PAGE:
The following recommendations apply to the conduct of the tasters during their work.
When called by the panel leader to participate in an organoleptic test, tasters should be able to attend at the time set beforehand and shall observe the following:
they shall not smoke or drink coffee at least 30 minutes before the time set for the test;
they must not have used any fragrance, cosmetic or soap whose smell could linger until the time of the test;
they shall fast at least one hour before the tasting is carried out;
should they feel physically unwell, and in particular if their sense of smell or taste is affected, or if they are under any psychological effect that prevents them from concentrating on their work, the tasters shall refrain from tasting and shall inform the panel leader accordingly;
when they have complied with the above, the tasters shall take up their place in the booth allotted to them in an orderly, quiet manner;
they shall carefully read the instructions given on the profile sheet and shall not begin to examine the sample until fully prepared for the task they have to perform (relaxed and unhurried). If any doubts should arise, they should consult the panel leader in private;
they must remain silent while performing their tasks;
they must keep their mobile phone switched off at all times to avoid interfering with the concentration and work of their colleagues.
The technique applied for tasting is the one described in annex XXI of (EEC) Reg. N. 2568/91:
“the taster shall pick up the glass (Fig. 2), keeping it covered with the watch glass, and shall bend it gently fully in this position so as to wet the inside as much as possible.
Once this stage is completed, he shall remove the watch-glass and smell the sample taking even, slow deep breaths until he has formed a criterion on the oil under assessment. Smelling shall not exceed 30 seconds. If no conclusion has been reached during this time, he shall take a short rest before trying again (Fig. 5).
When the olfactory test has been performed, the taster shall then judge the flavour (overall olfactory-gustatory-tactile sensation). To do so, he shall take a small sip of approximately 3 ml of oil. It is very important to distribute the oil throughout the whole of the mouth cavity, from the front part of the mouth and tongue along the sides to the back part and to the palate support, since it is a known fact that the perception of the four primary tastes, sweet, salty, acid and bitter varies in intensity depending on the area of the tongue and palate.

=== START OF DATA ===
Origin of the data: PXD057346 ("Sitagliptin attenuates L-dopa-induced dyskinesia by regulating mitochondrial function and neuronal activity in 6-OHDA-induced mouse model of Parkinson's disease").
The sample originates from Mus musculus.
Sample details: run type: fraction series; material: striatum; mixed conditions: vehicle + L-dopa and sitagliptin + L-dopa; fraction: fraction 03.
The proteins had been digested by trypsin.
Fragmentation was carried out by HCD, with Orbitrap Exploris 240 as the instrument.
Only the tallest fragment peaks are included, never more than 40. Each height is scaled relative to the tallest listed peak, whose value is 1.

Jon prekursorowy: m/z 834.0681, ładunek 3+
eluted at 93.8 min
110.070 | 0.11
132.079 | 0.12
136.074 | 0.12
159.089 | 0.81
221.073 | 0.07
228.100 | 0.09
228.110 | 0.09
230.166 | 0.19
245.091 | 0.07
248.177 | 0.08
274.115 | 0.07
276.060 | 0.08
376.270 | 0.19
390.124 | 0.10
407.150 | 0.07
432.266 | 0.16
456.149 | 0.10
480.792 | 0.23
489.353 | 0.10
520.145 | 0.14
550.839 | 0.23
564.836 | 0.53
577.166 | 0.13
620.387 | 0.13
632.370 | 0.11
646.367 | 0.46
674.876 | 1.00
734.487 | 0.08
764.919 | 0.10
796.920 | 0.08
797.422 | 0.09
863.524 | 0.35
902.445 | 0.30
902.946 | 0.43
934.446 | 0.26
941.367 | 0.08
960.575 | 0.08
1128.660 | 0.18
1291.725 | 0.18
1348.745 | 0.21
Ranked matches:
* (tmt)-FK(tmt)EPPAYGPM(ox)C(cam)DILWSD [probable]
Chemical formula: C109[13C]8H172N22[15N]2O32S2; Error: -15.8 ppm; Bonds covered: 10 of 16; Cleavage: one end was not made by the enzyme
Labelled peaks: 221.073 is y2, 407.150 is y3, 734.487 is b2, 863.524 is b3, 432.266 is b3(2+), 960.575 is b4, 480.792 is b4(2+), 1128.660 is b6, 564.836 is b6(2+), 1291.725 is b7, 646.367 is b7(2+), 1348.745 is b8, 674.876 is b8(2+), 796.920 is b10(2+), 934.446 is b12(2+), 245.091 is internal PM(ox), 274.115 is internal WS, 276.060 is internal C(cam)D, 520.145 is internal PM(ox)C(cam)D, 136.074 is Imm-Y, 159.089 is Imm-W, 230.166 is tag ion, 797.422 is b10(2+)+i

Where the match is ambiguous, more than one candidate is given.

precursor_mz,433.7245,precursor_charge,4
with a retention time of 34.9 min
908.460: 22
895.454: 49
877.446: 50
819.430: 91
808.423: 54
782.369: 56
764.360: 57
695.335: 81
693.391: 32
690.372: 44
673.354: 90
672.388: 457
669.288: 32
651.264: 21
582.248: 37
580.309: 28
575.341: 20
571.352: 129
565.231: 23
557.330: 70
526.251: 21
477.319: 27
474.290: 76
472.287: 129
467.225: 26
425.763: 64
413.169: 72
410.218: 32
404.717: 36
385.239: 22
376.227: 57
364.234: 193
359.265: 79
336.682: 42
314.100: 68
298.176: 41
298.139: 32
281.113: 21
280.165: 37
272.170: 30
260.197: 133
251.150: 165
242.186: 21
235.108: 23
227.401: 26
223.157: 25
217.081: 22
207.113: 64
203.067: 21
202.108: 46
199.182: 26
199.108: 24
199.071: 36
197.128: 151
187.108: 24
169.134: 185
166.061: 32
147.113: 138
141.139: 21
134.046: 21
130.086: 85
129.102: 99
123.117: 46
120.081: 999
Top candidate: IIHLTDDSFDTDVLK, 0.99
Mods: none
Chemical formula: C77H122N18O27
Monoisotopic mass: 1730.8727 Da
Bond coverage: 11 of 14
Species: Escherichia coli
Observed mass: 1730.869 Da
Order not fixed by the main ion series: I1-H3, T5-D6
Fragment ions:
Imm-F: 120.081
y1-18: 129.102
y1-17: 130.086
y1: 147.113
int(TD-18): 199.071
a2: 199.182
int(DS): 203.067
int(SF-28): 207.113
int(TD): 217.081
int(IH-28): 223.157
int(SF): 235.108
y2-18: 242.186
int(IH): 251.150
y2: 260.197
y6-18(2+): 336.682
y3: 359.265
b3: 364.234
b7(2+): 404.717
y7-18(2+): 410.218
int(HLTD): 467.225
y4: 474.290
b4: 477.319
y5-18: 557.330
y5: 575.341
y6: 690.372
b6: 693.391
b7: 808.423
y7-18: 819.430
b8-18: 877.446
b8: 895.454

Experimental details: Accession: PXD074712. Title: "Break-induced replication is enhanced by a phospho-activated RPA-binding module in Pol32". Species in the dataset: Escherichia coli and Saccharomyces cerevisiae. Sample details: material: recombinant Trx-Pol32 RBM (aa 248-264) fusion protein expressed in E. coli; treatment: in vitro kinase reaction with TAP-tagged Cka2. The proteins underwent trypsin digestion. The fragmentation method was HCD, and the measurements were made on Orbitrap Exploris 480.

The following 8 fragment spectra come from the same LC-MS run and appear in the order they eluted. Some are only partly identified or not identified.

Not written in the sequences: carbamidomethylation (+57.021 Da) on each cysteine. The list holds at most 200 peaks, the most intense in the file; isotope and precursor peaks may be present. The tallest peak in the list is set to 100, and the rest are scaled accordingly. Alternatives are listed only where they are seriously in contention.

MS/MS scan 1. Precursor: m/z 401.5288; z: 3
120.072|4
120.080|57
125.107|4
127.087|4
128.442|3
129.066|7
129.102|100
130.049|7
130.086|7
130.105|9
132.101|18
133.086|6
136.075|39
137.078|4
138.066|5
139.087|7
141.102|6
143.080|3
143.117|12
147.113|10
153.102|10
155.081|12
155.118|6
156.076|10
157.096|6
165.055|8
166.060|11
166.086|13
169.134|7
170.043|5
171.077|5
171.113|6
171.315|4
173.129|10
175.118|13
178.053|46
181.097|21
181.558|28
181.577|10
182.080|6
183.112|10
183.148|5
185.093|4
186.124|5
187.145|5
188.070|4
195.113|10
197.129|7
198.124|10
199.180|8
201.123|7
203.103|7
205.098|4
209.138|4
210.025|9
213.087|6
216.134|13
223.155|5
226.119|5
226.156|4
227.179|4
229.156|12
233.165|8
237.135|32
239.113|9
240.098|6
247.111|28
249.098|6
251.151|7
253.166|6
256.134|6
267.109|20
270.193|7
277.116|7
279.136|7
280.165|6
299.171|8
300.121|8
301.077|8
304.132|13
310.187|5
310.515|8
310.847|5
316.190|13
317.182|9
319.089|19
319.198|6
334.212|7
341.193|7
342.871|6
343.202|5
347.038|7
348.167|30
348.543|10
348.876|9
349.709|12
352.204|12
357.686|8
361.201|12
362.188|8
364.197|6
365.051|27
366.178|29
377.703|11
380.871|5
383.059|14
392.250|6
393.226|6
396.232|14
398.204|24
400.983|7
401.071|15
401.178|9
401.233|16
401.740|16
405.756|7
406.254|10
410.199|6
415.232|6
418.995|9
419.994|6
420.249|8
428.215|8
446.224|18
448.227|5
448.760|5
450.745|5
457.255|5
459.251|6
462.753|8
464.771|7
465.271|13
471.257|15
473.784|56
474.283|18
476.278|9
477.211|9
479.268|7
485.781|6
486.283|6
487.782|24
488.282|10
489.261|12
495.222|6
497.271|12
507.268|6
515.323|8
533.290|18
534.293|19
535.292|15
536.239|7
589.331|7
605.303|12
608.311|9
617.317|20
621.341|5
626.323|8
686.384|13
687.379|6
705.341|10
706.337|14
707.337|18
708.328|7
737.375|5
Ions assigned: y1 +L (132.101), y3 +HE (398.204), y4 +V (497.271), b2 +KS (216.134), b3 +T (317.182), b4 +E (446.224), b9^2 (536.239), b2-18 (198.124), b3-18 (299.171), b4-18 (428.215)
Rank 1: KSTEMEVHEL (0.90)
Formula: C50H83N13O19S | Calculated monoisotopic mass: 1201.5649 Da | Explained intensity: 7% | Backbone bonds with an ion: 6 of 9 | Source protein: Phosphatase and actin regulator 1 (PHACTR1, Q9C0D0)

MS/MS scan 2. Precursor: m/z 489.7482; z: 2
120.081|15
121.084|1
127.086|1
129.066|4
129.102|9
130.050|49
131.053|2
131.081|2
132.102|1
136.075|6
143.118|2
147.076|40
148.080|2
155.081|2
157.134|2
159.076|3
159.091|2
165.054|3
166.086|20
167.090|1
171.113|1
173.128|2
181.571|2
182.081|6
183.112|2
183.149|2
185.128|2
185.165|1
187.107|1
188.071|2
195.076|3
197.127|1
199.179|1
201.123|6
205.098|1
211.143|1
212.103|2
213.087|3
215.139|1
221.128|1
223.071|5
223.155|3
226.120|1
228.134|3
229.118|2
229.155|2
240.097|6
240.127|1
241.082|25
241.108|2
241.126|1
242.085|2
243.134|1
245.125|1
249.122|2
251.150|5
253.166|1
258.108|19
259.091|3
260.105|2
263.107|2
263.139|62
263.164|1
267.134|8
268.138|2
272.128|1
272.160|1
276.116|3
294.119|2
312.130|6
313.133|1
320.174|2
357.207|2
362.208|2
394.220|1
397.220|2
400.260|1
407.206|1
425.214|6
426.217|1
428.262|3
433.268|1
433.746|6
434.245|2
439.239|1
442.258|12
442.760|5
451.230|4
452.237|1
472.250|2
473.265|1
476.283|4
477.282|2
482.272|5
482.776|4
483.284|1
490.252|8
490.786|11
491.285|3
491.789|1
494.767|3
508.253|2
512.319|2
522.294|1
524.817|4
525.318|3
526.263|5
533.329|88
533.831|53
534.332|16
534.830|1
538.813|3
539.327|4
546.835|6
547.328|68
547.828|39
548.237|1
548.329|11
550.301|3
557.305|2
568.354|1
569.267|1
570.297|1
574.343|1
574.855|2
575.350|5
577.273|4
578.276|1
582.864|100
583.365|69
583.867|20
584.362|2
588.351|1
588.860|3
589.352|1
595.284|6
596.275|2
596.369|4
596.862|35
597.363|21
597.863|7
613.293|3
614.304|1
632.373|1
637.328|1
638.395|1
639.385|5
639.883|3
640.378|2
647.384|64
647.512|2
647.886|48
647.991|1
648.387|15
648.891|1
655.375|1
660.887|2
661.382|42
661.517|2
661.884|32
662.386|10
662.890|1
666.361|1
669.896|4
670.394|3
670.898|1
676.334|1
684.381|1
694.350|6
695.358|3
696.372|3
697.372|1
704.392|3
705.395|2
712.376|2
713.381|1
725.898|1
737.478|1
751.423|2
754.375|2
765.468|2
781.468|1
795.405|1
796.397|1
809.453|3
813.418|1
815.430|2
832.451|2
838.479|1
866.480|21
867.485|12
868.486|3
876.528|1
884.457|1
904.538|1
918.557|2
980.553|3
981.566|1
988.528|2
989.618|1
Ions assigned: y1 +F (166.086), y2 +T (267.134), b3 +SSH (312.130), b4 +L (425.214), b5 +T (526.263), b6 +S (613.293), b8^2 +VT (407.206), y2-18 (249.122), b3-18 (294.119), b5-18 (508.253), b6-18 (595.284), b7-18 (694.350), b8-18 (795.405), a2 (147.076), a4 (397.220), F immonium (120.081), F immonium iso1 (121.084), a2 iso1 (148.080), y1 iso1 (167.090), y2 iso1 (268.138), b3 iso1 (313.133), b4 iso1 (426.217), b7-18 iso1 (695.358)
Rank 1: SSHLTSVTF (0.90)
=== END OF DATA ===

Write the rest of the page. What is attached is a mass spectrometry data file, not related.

It should be stressed that it is essential for a sufficient amount of the oil to be spread very slowly over the back of the tongue towards the throat while the taster concentrates on the order in which the bitter and pungent stimuli appear; if this is not done, both of these stimuli may escape notice in some oils or else the bitter stimulus may be obscured by the pungent stimulus.
Taking short, successive breaths, drawing in air through the mouth, enables the taster not only to spread the sample extensively over the whole of the mouth but also to perceive the volatile aromatic components via the back of the nose.
Tactile sensation shall also be taken into consideration. Consequently, fluidity, stickiness and sharpness or sting shall be noted down when detected, and if required for the test, their intensity shall be quantified.
When organoleptically assessing a virgin olive oil, only one sample shall be evaluated in each session to avoid the contrast effect that could be produced by immediately tasting other samples.
As successive tasting produces fatigue or loss of sensitivity, it is important to use a product that can eliminate the remains of the oil from the preceding tasting from the mouth.
The use of a small slice of green apple (about 15 g) is recommended which, after being chewed, can be spat out into a spittoon. Then the mouth should be rinsed out with a little water at ambient temperature. At least 15 minutes should lapse between the end of one session and the start of the next.
The panel leader will collect the profile sheets completed by each taster and review the intensities assigned to the different attributes. Should they find any anomaly, they shall invite the taster to revise his or her profile sheet and, if necessary, to repeat the test.
The panel leader will enter the assessment data of each panel member in a computer program like that appended to this method with a view to statistically calculating the results of the analysis, based on their median.
Virgin olive oil is the oil obtained from the fruit of the olive tree either by mechanical or other physical means under conditions, particularly thermal conditions, that do not lead to alterations in the oil, and which has not undergone any treatment other than washing, decantation, centrifugation and filtration.
In Table 1, the various classes of olive oil as divided by European legislation are reported. The subdivisions in different classes are based on the degree of acidity as well as other analytical parameters and sensory evaluation indices.
Extra virgin olive oil: is the virgin olive oil which has a free acidity, expressed as oleic acid, of not more than 0.8 gram per 100 grams, and the sensory characteristics with median defects is 3.5 and the median of fruitiness greater than 0.
Virgin olive oil: is the virgin olive oil which has a free acidity, expressed as oleic acid, of not more than 2 grams per 100 grams and the sensory characteristics with median defects greater than 0, but less than or equal to 2.5 and the median of fruitiness greater than 0.